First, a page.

After the Clippers won game 1 in a blowout, their challengers from Denver brought more fight and won last night, 110-101. Read on for five takeaways from the Clippers’ game 2 loss to the Denver Nuggets.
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Let’s not overreact
The Clippers lost tonight, and they didn’t look very good while doing it. What should we be more freaked out about: the Clippers allowing 44 points in the first quarter, or only scoring 45 of their own in the second half while playing from behind? The answer is that neither thing was good, but neither warrants a freak-out either.
First of all, if you haven’t accepted it yet, now would be a good time: the Denver Nuggets are a good basketball team. You don’t wind up 3rd in the West and in the second round by accident–just ask all of the Lob City teams that failed to meet one or both of those marks. Are the Clippers better? Sure. LAC finished ahead of Denver with Paul George recovering from double shoulder surgery, Kawhi Leonard load managing, and the rest of the team generally taking a casual approach to the regular season. But a good team winning a game against a great team isn’t exactly shocking. The 9.5-point spread favoring the Clippers in game 2 was always absurd.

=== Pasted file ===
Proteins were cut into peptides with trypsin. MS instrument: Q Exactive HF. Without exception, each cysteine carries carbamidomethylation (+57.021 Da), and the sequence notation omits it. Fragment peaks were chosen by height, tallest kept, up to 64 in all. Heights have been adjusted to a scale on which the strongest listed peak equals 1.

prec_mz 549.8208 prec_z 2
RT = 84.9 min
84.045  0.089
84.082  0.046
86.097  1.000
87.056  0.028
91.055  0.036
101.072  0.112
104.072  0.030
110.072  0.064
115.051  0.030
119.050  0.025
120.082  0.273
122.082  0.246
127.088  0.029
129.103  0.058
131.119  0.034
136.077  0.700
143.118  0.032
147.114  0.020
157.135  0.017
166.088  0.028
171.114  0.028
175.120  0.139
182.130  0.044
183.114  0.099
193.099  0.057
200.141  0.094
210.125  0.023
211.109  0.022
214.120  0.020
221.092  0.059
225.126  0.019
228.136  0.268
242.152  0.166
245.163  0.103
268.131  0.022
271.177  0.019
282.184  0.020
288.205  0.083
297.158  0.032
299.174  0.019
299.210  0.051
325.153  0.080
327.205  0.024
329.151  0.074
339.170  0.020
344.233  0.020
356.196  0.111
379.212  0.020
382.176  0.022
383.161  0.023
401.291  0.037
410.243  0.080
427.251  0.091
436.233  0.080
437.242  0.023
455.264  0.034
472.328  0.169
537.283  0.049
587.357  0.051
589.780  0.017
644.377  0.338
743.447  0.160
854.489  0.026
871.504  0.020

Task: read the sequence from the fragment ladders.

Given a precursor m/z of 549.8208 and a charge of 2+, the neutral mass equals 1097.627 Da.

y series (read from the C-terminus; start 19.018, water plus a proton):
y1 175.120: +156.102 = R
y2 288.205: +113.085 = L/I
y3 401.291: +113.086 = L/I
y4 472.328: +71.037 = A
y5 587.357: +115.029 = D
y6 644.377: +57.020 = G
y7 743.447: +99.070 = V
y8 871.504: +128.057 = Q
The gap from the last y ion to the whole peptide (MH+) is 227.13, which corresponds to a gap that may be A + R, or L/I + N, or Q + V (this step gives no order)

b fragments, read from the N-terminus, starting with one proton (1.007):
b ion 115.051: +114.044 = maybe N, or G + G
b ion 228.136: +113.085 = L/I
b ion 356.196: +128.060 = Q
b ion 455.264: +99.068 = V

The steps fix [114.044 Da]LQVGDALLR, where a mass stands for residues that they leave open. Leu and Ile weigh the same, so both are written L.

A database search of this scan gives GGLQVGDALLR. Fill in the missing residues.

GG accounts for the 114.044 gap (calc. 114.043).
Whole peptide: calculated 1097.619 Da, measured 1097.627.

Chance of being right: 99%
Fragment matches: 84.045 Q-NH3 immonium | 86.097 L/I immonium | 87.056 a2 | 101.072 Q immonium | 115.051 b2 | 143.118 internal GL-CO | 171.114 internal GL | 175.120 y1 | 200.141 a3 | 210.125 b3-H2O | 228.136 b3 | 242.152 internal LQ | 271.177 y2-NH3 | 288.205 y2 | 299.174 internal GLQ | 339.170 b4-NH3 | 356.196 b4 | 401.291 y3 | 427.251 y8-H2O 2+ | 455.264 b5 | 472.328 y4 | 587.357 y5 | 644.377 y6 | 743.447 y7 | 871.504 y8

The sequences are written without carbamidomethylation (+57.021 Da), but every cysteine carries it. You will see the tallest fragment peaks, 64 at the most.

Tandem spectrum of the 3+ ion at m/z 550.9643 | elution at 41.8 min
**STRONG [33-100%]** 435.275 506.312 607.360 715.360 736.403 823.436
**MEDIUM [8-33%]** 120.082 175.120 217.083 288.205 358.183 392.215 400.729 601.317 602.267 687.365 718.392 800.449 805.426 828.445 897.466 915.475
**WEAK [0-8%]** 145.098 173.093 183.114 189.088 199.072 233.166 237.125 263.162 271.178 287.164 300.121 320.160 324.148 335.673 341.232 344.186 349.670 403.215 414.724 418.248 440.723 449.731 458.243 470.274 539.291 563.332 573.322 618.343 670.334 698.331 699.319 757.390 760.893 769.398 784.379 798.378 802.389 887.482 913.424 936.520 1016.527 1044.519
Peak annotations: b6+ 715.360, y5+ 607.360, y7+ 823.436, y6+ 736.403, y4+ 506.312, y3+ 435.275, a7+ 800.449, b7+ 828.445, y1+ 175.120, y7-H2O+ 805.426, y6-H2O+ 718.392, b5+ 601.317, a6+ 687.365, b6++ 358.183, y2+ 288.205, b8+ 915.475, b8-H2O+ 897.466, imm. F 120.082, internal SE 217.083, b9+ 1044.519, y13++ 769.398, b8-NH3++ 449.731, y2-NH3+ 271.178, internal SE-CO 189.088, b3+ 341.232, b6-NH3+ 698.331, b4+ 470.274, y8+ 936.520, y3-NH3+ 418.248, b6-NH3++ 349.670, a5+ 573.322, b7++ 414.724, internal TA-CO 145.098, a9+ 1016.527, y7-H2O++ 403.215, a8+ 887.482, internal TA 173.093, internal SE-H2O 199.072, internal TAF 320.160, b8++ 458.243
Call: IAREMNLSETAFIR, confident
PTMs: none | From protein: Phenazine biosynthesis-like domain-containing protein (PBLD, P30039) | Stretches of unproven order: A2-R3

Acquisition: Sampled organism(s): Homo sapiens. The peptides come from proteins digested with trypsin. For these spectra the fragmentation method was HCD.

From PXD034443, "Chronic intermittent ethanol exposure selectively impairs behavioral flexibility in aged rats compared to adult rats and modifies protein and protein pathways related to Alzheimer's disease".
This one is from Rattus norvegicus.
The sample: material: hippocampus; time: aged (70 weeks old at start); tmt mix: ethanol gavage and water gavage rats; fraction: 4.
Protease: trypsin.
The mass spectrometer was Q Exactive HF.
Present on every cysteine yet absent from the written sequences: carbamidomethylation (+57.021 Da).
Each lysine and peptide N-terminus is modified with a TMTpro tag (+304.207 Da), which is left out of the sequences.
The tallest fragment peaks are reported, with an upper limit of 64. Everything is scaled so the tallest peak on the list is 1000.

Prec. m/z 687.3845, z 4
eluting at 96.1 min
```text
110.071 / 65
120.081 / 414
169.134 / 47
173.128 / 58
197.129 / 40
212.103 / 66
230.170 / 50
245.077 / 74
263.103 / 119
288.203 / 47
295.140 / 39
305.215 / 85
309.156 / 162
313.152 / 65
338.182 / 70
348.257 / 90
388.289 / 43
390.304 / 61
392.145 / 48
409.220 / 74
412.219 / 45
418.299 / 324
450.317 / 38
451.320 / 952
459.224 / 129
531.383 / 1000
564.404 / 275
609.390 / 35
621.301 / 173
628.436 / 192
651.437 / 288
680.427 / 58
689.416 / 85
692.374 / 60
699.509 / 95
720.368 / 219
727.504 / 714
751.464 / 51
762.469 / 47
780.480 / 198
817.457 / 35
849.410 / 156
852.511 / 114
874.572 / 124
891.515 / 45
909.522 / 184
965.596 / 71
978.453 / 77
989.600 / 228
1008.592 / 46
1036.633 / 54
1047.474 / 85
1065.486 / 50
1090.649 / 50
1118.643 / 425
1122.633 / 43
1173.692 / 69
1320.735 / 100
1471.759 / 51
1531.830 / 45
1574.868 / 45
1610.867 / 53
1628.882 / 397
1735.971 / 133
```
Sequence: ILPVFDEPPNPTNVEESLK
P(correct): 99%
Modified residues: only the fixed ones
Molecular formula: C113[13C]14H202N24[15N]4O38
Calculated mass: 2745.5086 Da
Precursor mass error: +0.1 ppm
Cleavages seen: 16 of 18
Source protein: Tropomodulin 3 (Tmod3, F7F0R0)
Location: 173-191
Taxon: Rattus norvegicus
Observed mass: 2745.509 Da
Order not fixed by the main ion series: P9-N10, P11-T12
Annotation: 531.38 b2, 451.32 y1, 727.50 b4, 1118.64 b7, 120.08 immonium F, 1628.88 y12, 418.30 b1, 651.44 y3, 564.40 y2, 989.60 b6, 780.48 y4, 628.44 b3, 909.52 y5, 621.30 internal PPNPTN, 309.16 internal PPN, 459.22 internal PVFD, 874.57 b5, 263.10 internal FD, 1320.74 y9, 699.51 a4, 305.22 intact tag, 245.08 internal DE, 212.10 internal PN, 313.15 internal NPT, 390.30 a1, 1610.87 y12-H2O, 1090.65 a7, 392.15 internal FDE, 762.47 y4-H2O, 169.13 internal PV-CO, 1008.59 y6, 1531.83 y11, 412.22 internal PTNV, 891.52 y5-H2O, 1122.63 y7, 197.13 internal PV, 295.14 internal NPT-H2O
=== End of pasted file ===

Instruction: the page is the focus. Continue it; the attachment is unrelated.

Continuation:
The Denver Nuggets’ 44-point first quarter was a punch in the Clippers’ mouth, but it wasn’t exactly sustainable: no team is ever going to shoot 71% from the field or 64% from three for longer than one period. And, rewatching the defensive possessions from that period, I don’t think the Clippers were particularly awful on defense, either. Yeah, there were breakdowns, especially later in the quarter with Montrezl Harrell losing Nikola Jokic for back-to-back threes. But most of Denver’s points came in transition, on difficult contested threes, or late in the shot clock. The Nuggets’ scoring was a combination of their own defense creating fast breaks via 11 points off of 6 LAC turnovers, hitting tough shots, and getting some lucky bounces.
The Clippers certainly can, and need to, do better than they did in the quarter, but it’s a mischaracterization to pin the 44 points entirely on defensive execution when Denver had those 11 fast break points, a three when Patrick Beverley slipped on defense, two more tough contested threes, and a play where a deflected pass landed in Jamal Murray’s hands for a layup. (You can’t just subtract those 22 points from Denver’s total as flukes, since everyone gets some fast breaks and everyone makes some tough shots, but if less things break Denver’s way that’s probably a low-30s quarter.)
As the game wore on, the Clippers ramped up the defensive pressure, holding the Nuggets to just 38 points in the entire second half. But the Clippers themselves couldn’t score. Again, while we can credit the Nuggets for playing well defensively, and particularly for bringing a heightened level of aggressiveness and physicality that LAC wasn’t ready for, the Clippers aren’t gonna struggle like that often. Kawhi Leonard was just 4-17 from the field for 13 points–sorry to Jerami Grant, who played a great defensive game, but it largely came down to Kawhi missing a lot of shots he normally makes tonight. As a whole, the Clippers shot 9-32 (28%) from three, well below their team average of 37.1%. In 11 games where they shot 28% or below from deep this season, LAC went 5-6.